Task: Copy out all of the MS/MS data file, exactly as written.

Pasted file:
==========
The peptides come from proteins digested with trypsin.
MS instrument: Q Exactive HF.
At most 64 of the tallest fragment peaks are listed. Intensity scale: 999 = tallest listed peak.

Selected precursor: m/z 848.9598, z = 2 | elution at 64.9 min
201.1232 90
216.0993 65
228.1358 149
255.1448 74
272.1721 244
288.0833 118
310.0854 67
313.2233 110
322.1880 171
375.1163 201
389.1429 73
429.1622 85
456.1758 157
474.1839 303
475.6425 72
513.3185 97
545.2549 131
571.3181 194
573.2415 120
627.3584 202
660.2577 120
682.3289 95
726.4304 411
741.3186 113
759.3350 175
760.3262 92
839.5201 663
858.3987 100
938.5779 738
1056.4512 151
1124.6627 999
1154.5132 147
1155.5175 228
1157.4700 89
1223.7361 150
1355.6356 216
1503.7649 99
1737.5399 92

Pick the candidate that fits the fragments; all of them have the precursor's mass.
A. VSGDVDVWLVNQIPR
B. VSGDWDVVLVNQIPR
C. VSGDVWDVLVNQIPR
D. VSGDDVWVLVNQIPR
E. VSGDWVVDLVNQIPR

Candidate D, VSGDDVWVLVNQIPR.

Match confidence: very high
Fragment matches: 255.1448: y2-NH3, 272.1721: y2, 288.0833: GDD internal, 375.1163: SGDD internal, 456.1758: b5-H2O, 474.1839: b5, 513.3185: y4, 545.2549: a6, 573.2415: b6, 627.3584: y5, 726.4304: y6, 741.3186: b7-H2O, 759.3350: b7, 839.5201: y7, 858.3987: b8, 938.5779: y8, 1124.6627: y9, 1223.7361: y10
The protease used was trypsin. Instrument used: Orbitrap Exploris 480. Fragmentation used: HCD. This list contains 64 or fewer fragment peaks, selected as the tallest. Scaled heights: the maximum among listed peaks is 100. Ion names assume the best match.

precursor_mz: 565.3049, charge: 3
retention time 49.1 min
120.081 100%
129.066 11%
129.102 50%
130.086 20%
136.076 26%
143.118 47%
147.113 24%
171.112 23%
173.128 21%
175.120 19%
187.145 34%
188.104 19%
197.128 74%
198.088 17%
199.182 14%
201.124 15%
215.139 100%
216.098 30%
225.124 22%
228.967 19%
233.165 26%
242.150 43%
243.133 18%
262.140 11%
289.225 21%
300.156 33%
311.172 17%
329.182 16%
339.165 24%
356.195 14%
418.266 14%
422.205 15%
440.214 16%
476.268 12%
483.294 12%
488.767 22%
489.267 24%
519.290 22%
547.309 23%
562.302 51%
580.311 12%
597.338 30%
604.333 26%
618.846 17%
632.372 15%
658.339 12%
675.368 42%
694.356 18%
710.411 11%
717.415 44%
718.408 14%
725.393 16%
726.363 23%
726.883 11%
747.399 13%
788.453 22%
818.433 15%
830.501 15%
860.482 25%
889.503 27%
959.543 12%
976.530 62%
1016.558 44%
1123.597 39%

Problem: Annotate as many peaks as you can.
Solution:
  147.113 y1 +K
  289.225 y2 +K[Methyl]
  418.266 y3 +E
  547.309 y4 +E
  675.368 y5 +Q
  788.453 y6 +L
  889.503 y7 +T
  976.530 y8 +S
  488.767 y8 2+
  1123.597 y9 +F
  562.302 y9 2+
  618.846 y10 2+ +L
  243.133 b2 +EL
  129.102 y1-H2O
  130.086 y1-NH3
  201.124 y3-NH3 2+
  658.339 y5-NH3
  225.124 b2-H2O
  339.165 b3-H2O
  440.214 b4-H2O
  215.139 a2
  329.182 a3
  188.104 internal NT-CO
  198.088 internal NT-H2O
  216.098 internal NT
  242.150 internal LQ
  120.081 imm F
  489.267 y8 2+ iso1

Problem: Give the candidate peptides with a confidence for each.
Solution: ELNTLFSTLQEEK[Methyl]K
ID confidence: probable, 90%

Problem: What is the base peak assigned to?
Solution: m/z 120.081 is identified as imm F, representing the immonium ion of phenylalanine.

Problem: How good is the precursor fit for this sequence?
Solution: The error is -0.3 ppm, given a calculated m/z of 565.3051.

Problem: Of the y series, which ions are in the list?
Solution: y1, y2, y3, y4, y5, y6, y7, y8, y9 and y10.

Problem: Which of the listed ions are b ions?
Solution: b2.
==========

The peptides come from proteins digested with trypsin.
MS instrument: Q Exactive HF.
At most 64 of the tallest fragment peaks are listed. Intensity scale: 999 = tallest listed peak.

Selected precursor: m/z 848.9598, z = 2 | elution at 64.9 min
201.1232 90
216.0993 65
228.1358 149
255.1448 74
272.1721 244
288.0833 118
310.0854 67
313.2233 110
322.1880 171
375.1163 201
389.1429 73
429.1622 85
456.1758 157
474.1839 303
475.6425 72
513.3185 97
545.2549 131
571.3181 194
573.2415 120
627.3584 202
660.2577 120
682.3289 95
726.4304 411
741.3186 113
759.3350 175
760.3262 92
839.5201 663
858.3987 100
938.5779 738
1056.4512 151
1124.6627 999
1154.5132 147
1155.5175 228
1157.4700 89
1223.7361 150
1355.6356 216
1503.7649 99
1737.5399 92

Pick the candidate that fits the fragments; all of them have the precursor's mass.
A. VSGDVDVWLVNQIPR
B. VSGDWDVVLVNQIPR
C. VSGDVWDVLVNQIPR
D. VSGDDVWVLVNQIPR
E. VSGDWVVDLVNQIPR

Candidate D, VSGDDVWVLVNQIPR.

Match confidence: very high
Fragment matches: 255.1448: y2-NH3, 272.1721: y2, 288.0833: GDD internal, 375.1163: SGDD internal, 456.1758: b5-H2O, 474.1839: b5, 513.3185: y4, 545.2549: a6, 573.2415: b6, 627.3584: y5, 726.4304: y6, 741.3186: b7-H2O, 759.3350: b7, 839.5201: y7, 858.3987: b8, 938.5779: y8, 1124.6627: y9, 1223.7361: y10
The protease used was trypsin. Instrument used: Orbitrap Exploris 480. Fragmentation used: HCD. This list contains 64 or fewer fragment peaks, selected as the tallest. Scaled heights: the maximum among listed peaks is 100. Ion names assume the best match.

precursor_mz: 565.3049, charge: 3
retention time 49.1 min
120.081 100%
129.066 11%
129.102 50%
130.086 20%
136.076 26%
143.118 47%
147.113 24%
171.112 23%
173.128 21%
175.120 19%
187.145 34%
188.104 19%
197.128 74%
198.088 17%
199.182 14%
201.124 15%
215.139 100%
216.098 30%
225.124 22%
228.967 19%
233.165 26%
242.150 43%
243.133 18%
262.140 11%
289.225 21%
300.156 33%
311.172 17%
329.182 16%
339.165 24%
356.195 14%
418.266 14%
422.205 15%
440.214 16%
476.268 12%
483.294 12%
488.767 22%
489.267 24%
519.290 22%
547.309 23%
562.302 51%
580.311 12%
597.338 30%
604.333 26%
618.846 17%
632.372 15%
658.339 12%
675.368 42%
694.356 18%
710.411 11%
717.415 44%
718.408 14%
725.393 16%
726.363 23%
726.883 11%
747.399 13%
788.453 22%
818.433 15%
830.501 15%
860.482 25%
889.503 27%
959.543 12%
976.530 62%
1016.558 44%
1123.597 39%

Problem: Annotate as many peaks as you can.
Solution:
  147.113 y1 +K
  289.225 y2 +K[Methyl]
  418.266 y3 +E
  547.309 y4 +E
  675.368 y5 +Q
  788.453 y6 +L
  889.503 y7 +T
  976.530 y8 +S
  488.767 y8 2+
  1123.597 y9 +F
  562.302 y9 2+
  618.846 y10 2+ +L
  243.133 b2 +EL
  129.102 y1-H2O
  130.086 y1-NH3
  201.124 y3-NH3 2+
  658.339 y5-NH3
  225.124 b2-H2O
  339.165 b3-H2O
  440.214 b4-H2O
  215.139 a2
  329.182 a3
  188.104 internal NT-CO
  198.088 internal NT-H2O
  216.098 internal NT
  242.150 internal LQ
  120.081 imm F
  489.267 y8 2+ iso1

Problem: Give the candidate peptides with a confidence for each.
Solution: ELNTLFSTLQEEK[Methyl]K
ID confidence: probable, 90%

Problem: What is the base peak assigned to?
Solution: m/z 120.081 is identified as imm F, representing the immonium ion of phenylalanine.

Problem: How good is the precursor fit for this sequence?
Solution: The error is -0.3 ppm, given a calculated m/z of 565.3051.

Problem: Of the y series, which ions are in the list?
Solution: y1, y2, y3, y4, y5, y6, y7, y8, y9 and y10.

Problem: Which of the listed ions are b ions?
Solution: b2.